While the relative level of formal authority vested in a project manager is greater in project-oriented (formerly projectized) organization structures than in matrix ones, the downside of this authority is that the project manager will spend much more time on people management administrative activities such as performance evaluations, hiring and supporting their professional development. While this is important work, it doesn’t directly relate to the management of their projects and they might perceive it as a distraction.
In addition, in those organizations which are purely project-oriented (i.e. everything they do is project work with no functional or matrix structures to be found elsewhere within their walls), when projects end, if the team members who were contributing to them cannot be deployed to different projects then they may find themselves out of a job which is likely to stress their project managers even more at the very time when they are trying to line up other projects for themselves.
But there is a silver lining to this people management cloud.
Having these responsibilities will force the project manager to learn about the hopes, dreams and career aspirations of their direct reports. This should provide them with a greater ability to enable them to connect the team members’ individual purposes to the success objectives of the project. They will also be better positioned to understand the competencies over which their staff wish to gain mastery which they can use to identify opportunities for personal development for these team members. Finally, even as project managers working in matrix structures will need to learn how to effective delegate, empowering their staff to work with autonomy is even more critical when there is a formal reporting relationship in place.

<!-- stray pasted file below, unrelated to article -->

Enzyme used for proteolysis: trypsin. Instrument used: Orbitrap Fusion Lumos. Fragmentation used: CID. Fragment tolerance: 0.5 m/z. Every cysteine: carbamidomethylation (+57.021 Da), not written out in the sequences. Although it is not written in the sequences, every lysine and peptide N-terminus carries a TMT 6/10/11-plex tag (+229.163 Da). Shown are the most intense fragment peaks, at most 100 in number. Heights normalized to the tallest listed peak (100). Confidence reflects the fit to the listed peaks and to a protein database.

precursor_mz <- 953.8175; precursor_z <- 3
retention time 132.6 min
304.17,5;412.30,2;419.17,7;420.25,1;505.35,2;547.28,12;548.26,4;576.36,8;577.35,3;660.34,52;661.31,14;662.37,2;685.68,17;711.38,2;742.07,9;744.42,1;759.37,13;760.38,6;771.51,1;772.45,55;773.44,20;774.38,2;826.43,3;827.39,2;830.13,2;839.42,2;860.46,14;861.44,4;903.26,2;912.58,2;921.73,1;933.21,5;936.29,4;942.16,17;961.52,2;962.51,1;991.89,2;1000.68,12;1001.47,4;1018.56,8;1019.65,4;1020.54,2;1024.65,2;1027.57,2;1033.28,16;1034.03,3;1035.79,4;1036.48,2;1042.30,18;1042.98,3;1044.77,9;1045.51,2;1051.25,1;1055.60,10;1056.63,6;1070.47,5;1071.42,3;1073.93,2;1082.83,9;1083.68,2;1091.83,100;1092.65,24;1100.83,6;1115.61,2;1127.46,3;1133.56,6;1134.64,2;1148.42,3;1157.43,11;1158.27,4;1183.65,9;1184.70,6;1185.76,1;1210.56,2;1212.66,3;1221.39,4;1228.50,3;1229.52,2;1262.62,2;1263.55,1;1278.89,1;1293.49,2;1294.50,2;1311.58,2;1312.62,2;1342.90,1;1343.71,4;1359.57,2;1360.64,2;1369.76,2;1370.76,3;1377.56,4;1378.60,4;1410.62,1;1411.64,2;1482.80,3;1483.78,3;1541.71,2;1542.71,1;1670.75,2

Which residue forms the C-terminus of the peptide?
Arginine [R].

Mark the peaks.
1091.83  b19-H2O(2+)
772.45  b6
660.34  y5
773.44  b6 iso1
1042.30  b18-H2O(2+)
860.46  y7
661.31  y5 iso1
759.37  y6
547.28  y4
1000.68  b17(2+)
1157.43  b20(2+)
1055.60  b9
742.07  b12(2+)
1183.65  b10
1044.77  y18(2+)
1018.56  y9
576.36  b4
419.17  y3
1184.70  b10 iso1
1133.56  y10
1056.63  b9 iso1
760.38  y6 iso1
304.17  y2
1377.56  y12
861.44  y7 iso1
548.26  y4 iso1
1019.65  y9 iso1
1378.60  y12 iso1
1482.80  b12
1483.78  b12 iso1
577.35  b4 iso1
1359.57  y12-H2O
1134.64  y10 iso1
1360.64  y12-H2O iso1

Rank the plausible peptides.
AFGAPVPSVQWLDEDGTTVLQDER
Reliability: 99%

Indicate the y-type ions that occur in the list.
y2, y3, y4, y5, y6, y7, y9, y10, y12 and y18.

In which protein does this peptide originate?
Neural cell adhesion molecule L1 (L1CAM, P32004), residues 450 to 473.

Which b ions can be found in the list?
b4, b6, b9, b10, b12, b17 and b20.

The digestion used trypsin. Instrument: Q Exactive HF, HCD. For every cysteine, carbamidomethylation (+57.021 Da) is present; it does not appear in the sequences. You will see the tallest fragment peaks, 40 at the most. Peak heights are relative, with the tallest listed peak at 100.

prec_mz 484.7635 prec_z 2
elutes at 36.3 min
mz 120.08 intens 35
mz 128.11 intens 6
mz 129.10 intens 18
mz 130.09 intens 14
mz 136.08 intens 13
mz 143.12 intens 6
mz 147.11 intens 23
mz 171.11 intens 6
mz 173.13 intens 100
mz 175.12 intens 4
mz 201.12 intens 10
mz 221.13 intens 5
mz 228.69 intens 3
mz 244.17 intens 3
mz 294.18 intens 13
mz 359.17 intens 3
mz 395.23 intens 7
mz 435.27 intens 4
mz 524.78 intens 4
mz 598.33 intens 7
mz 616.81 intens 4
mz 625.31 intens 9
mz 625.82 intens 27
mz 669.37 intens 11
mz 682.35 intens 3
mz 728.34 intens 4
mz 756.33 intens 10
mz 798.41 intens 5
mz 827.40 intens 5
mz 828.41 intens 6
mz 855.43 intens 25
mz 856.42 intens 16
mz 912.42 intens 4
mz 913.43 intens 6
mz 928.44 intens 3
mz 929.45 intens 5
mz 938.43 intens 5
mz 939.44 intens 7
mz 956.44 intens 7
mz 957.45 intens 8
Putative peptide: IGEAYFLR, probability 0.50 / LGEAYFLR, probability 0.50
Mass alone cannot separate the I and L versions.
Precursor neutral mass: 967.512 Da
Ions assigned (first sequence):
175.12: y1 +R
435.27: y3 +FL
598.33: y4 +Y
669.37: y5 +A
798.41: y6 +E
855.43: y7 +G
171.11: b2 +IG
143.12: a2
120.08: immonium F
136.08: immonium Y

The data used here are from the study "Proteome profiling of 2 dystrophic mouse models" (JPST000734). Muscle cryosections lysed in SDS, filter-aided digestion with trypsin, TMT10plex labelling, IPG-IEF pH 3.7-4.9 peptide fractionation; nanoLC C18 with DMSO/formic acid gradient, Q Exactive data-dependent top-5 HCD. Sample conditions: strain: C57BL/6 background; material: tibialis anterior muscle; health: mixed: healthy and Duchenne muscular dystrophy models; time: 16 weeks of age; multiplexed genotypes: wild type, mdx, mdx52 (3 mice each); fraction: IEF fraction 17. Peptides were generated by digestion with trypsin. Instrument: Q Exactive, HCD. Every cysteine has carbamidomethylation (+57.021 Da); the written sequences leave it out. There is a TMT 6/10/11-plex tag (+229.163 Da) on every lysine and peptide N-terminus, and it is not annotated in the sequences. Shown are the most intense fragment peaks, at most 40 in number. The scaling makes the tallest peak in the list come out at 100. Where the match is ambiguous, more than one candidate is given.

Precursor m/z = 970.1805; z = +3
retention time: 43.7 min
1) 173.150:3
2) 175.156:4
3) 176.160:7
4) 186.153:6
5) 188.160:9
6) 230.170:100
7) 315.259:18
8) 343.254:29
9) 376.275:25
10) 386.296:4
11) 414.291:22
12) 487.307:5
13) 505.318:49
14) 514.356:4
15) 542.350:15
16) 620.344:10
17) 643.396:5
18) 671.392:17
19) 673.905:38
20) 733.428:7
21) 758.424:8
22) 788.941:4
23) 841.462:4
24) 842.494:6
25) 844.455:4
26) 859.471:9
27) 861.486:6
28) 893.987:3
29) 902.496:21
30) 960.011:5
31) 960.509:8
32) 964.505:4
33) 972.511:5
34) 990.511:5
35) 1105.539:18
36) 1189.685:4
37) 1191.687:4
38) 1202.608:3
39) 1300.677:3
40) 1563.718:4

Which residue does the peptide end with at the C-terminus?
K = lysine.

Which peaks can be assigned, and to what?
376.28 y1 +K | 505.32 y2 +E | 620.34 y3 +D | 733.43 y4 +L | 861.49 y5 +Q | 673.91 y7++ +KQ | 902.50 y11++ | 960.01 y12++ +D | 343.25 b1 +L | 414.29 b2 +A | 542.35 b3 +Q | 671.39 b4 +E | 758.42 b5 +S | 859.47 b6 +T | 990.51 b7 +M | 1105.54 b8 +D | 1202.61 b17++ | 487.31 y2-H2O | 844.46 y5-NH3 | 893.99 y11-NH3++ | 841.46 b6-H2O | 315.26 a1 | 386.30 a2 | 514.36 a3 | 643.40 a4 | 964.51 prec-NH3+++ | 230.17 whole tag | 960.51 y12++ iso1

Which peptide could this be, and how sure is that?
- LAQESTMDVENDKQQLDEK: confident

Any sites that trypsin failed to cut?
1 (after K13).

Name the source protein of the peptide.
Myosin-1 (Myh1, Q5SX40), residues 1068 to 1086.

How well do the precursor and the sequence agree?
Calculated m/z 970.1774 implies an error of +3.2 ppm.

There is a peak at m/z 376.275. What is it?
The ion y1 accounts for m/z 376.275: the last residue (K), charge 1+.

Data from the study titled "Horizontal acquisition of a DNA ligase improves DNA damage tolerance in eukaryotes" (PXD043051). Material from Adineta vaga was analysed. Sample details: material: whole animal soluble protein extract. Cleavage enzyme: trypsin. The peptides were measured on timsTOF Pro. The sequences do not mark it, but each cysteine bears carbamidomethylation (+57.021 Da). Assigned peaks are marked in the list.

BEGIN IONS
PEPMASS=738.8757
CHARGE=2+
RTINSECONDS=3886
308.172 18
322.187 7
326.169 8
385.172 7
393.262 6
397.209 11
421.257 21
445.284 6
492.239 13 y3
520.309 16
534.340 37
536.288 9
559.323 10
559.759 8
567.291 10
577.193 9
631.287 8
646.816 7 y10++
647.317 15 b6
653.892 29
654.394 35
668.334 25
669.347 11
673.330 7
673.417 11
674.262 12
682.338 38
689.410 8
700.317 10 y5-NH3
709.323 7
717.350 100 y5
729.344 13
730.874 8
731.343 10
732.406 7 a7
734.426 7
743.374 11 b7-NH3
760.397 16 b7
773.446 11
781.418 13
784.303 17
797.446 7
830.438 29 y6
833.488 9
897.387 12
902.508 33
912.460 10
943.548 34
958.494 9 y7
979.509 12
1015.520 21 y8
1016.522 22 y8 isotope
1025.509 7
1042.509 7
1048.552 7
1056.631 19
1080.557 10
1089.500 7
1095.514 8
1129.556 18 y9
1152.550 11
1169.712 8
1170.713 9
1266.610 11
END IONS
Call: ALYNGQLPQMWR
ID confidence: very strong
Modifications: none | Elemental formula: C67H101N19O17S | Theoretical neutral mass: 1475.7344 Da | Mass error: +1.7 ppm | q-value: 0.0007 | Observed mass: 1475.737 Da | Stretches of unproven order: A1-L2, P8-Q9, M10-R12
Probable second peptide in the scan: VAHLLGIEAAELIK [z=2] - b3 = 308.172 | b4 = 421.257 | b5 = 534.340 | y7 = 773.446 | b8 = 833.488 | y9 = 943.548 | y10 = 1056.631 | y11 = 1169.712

Project managers in project-oriented organizations might chafe at the additional responsibilities they have to shoulder, but these also give them more power to inspire their team members.